As to the purpose of your efforts, just this morning I tweeted an article and as I did so I thought “how great would it be if I could have this article, as well as other tweaks of good substantive information, go to a page on my blog that would be categorized by substance area, and be available to all of the five or so regular readers of my blog 🙂 is well this future reference. I use WordPress to blog and my HootSuite application makes it very easy to send out such things via WordPress at the same time that I do on Twitter but is not looking for– I do not want each article to appear as though it were a new blog post. Nor to I want to appear as though I’m some kind of aggregator of other folks’ articles (what do they call those, “content farms”?) — but I just think it would be a great idea. The question is, how do we do it? If we had an easy, web/blog based platform for doing this it would save time, it would save us both from the repetitive efforts such as my RSS > Instapaper > Evernote > still not having it available for readers … as you suggested, if we could get others involved in this discussion perhaps we could get some better ideas — can you just “transfer” all of this over to LinkedIn or something like that? I’d really love to find a better way to do this!

    Now, as to that hardware setup that you have — man o man you have a control room set up don’t you! haha! As for Dragon, I too am getting used to using it as I simply must take advantage of any productivity tools that I can to try and make myself more efficient … but I get tired of correcting words and agree, it’s a bear to use for things such as a URL where one simple mistake renders the entire thing useless.

    Stuart — let’s get this Web 3.0 discussion going — I want to find an easier way to get this done!!!

    • bizlawblog said,

      Thought I’d let you know I actually used the comments you made here in the seminar I gave yesterday on social media ethics and forensics for lawyers. I used it to illustrate the semantic value of things such as blogs for lawyers. My comment was to the effect that I had simply thrown up a new post after a long “leave of absence,” but the value of the post turned out, in true Web 3.0 fashion, to come from the user-initiated discussion. In this case, the comments are much more valuable than the original post, which was simply meant to be analagous to a “We’re Open” sign in the window.
      The discussion we’ve had here will hopefully benefit both of us, but with even more hope and a little luck, maybe we can get somebody smarter than us to help us with our mutual dilemma of archiving all these social media sources we’re coming up with and generating. I also mentioned to the audience that since getting on Twitter a couple of years ago, and finally getting going with some posts of my own, I’ve found some online friends with whom to periodically share some pearls of wisdom, and get a majority of my “news” from Twitter rather than newspaper, magazines, TV, etc. The 140 digit limit can end up causing some blind alleys, but it also allows quite a bit of information to be packed into the little bit of space I’ve got on my three or four active monitors on the desk. With a little filtering, it typically is pretty easy to stay up on things faster than alternative sources.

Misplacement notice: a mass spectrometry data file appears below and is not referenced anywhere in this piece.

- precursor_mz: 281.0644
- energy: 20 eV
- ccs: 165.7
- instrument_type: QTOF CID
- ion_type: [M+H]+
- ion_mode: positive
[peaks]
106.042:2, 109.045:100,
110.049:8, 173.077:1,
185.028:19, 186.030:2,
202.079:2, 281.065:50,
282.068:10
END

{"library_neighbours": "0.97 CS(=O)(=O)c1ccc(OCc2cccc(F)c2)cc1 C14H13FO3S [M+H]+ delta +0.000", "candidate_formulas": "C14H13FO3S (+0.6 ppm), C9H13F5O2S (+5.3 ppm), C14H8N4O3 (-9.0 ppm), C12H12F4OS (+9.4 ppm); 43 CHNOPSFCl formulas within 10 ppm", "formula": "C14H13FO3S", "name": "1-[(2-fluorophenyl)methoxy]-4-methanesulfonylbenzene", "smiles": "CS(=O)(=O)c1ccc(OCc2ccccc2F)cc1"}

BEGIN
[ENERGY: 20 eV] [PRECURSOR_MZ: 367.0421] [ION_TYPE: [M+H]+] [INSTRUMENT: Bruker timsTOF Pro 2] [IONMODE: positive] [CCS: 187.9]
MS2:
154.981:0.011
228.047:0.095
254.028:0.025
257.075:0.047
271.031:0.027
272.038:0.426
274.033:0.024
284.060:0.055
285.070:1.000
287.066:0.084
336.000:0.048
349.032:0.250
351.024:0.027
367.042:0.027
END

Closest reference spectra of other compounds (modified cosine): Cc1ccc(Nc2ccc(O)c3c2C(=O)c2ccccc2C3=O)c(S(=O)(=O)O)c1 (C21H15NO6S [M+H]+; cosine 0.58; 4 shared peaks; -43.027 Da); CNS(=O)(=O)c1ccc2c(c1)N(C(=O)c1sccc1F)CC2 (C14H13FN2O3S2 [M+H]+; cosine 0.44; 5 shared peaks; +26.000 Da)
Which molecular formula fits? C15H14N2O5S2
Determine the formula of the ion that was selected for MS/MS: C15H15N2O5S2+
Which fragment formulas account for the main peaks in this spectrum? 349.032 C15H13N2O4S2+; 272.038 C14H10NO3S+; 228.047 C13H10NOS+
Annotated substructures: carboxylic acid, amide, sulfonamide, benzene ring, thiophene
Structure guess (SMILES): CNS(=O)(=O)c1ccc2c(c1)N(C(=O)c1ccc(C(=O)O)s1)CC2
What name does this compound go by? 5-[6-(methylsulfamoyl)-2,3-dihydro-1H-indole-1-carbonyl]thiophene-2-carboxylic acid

When I posted a query on LinkedIn a year or so ago asking for help from somebody on the bookmarking issue, about all I got was delicious.com. Maybe this time, between the two of us, we can stir up a dialogue on this and develop something that will help all of us. I hope we don’t have to build or own app.
      Thanks again for your comments.

  4. Stuart, I am glad to hear that our conversation turned out to be of some substantive value and you were able to use it to make a good point: social media done properly is akin to a conversation among friends over a beer, where all share–some more than others–and all learn–some more than others! The point is, each conversation has a starting place but, when real people are involved, you never really know where the conversation is going to go! It’s life, virtually!

    Now, as to that bugaboo of an issue you and I are trying to figure out, man I tell you what …

    I have struggled over this since we last “spoke” a week ago and I can’t say that I’ve made much progress. I’ve tried to figure out all of the “links” features of my WordPress blog but it just doesn’t get me there. I’ve tried, after your mention, to use Delicious, but that’s not what I’m looking for either. I really don’t know what else to do in a “techy” way to make this easy — and I don’t want to “Press This” (i.e., “blog”) each new link because that just makes one heck of a mess! At this point I am not seeing any other option for getting a true substantively valuable “links page” than by setting up a new page on my blog and manually imputing each and every link / page …

    Surely there’s a better way! Come on, someone out there who’s reading this, give Stuart and I the Web 3.0 help we need and tell us how to “git ‘er done!”